Yet as the Wall Street Journal reported last week, Birx remains as influential as ever within the White House, and is currently “playing a central role in crafting the administration’s response to the resurgence of the virus in Florida, Texas, Arizona, California and other states.”
If Fauci and Birx are striking the same unflinching tone about the virus, why has one incurred Trump’s displeasure while the other maintains his favor? The answer seems to have less to do with the president’s specific coronavirus strategy than with his general managerial philosophy.
Over the course of the Trump presidency, it’s been continually remarked that the president is a terrible boss, at least as these things are generally accounted. He pits his staffers against each other, fostering an institutional environment of chaos. He scapegoats and berates them for failures publicly and privately. He says explosive and outrageous things, lets them go to bat in his defense, then hangs them out to dry by changing his own position or explanation without warning.
Yet there’s a method to all this madness. Trump, as Politico’s Tim Alberta put it in his 2019 book American Carnage, is “someone who values professional utility over personal relationships in the people he deals with, someone who shows regret for nothing he says or does, and someone who prizes loyalty above every other characteristic.” The nonstop humiliations to which the president subjects his underlings is a way to reaffirm that most important characteristic.
Here, it seems, is where Trump ultimately found Fauci unacceptable. The doctor might have gone out of his way to insist to the public that he and the president were working harmoniously. He might even have implored the press to focus on the fight against the virus rather than becoming preoccupied with intra-White House politics during a time of crisis. But he never took pains to prove himself Trump’s man. Just the opposite: He never bothered to hide his feelings about the challenges presented by Trump’s ignorance and impetuousness.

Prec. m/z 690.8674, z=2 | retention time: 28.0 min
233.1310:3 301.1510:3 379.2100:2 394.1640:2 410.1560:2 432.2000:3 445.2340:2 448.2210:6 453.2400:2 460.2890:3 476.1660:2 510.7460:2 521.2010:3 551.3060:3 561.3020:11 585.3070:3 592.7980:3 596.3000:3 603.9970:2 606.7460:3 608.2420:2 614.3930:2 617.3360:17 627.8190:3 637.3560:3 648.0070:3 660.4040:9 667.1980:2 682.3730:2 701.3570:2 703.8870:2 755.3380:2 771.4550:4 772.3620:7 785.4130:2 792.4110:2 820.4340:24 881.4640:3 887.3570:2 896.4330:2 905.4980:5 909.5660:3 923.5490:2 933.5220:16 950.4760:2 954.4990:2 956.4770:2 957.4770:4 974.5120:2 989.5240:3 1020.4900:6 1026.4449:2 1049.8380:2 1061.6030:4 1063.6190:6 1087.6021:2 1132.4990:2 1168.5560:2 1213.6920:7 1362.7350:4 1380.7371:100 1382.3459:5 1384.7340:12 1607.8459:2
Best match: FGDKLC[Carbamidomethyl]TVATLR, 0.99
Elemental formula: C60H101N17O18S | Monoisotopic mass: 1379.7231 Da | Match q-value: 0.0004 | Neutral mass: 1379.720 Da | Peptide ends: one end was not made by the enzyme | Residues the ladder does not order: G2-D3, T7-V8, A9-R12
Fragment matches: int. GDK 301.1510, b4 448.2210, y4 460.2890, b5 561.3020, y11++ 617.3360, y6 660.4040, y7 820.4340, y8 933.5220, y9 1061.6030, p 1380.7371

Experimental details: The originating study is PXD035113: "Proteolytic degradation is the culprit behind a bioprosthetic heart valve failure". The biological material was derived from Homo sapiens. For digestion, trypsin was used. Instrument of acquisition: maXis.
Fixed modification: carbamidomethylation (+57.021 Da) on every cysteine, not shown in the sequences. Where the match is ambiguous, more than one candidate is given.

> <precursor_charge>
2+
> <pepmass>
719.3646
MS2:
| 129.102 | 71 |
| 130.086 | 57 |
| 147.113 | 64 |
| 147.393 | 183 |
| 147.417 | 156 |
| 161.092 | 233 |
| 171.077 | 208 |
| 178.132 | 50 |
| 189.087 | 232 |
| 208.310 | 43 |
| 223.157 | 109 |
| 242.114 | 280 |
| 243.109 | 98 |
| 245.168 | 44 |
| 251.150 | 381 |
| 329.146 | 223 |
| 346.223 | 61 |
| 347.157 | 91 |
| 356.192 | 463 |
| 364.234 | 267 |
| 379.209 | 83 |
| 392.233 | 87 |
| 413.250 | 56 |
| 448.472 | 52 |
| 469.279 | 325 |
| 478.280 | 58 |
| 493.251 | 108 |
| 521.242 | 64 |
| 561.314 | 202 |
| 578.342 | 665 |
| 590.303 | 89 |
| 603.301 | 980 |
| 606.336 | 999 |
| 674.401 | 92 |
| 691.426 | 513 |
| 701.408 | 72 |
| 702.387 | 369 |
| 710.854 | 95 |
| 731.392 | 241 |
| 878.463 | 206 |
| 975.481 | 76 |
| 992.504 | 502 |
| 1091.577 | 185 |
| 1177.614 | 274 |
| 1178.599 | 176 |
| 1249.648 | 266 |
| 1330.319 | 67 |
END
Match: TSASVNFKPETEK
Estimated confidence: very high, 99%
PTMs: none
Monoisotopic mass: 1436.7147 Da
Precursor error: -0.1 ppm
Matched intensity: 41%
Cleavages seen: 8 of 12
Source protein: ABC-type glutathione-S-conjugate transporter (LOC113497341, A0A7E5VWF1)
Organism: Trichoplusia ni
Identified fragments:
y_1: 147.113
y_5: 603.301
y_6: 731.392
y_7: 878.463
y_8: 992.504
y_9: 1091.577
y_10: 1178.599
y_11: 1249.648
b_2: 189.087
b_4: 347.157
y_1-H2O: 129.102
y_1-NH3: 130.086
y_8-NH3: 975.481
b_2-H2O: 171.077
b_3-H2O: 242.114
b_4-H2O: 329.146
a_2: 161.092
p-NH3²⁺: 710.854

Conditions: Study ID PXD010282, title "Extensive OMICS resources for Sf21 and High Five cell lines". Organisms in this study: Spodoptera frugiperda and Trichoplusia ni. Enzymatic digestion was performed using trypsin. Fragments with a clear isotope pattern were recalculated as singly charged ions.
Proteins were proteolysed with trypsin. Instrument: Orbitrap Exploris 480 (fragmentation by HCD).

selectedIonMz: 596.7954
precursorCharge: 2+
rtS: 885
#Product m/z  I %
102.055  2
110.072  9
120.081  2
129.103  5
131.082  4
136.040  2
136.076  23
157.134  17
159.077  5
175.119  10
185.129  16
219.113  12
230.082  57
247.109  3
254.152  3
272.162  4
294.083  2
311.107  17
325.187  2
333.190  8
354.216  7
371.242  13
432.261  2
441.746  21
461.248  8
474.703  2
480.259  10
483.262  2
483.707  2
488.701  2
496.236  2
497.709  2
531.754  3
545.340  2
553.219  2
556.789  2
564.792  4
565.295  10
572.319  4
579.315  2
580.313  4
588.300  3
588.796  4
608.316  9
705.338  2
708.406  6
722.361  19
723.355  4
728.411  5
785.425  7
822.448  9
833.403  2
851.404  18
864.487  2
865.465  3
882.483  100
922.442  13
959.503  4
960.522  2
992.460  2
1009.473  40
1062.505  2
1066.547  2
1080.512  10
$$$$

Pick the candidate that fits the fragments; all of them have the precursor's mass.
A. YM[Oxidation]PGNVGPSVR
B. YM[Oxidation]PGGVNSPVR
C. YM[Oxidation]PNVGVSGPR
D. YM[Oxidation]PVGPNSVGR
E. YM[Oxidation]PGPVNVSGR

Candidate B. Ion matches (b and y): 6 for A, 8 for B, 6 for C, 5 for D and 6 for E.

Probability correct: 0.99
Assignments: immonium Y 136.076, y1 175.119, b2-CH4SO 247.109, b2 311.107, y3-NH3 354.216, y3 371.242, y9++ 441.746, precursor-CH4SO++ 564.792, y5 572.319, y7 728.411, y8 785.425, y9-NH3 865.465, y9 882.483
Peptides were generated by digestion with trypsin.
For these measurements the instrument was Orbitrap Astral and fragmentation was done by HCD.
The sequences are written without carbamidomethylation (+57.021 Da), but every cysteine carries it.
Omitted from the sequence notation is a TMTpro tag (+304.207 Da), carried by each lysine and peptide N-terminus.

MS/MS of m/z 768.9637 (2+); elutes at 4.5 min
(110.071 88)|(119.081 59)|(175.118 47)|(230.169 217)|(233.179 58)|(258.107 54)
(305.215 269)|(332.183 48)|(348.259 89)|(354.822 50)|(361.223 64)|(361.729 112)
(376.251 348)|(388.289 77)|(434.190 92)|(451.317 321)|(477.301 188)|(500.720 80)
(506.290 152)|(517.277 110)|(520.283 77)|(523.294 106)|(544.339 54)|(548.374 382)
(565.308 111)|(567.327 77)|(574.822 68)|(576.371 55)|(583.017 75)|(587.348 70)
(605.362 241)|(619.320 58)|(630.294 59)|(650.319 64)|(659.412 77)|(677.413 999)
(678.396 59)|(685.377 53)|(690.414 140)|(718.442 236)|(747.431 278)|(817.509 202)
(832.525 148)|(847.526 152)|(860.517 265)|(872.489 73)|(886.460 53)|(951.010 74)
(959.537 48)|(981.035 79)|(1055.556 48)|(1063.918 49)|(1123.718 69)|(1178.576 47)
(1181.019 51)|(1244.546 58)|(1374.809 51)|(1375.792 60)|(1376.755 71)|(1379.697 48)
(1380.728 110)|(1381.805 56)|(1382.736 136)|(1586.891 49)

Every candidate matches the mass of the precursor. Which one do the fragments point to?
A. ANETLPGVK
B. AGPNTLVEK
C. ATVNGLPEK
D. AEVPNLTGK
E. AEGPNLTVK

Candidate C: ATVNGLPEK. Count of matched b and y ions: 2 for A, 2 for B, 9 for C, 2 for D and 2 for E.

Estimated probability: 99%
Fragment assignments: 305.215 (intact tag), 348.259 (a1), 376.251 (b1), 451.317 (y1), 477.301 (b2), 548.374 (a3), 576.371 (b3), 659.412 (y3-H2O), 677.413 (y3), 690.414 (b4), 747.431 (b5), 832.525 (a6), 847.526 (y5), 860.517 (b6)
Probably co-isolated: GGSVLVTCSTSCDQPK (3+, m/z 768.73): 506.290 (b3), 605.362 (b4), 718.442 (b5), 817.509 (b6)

Birx has plainly made the opposite calculus: If occasionally swallowing her pride to behave like a comms staffer is the price of remaining relevant in her work, it’s a price she is willing to pay. She has praised the president effusively when given the opportunity, and made a press secretary-worthy effort to bat away questions from reporters that could embarrass him. “It bothers me that this is still in the news cycle,” she said in April when asked about Trump’s off-the-cuff comments about using sunlight or disinfectants to kill the virus inside the body. “Because I think we’re missing the bigger pieces of what we need to be doing as an American people to continue to protect one another.”
This strategy too comes with a cost: In saying what she needs to say to remain relevant at the White House, Birx risks losing her credibility with much of the rest of the country. It’s also a tightrope that doesn’t get any easier to walk the longer you practice. Plenty of other well-meaning and well-respected people have made the attempt and succeeded for a while, but eventually most either give up and leave—think Jim Mattis, for instance—or devolve fully into say-anything flacks, like Larry Kudlow. Only time will determine which path proves the wiser.
Photograph by Jim Watson/AFP via Getty Images.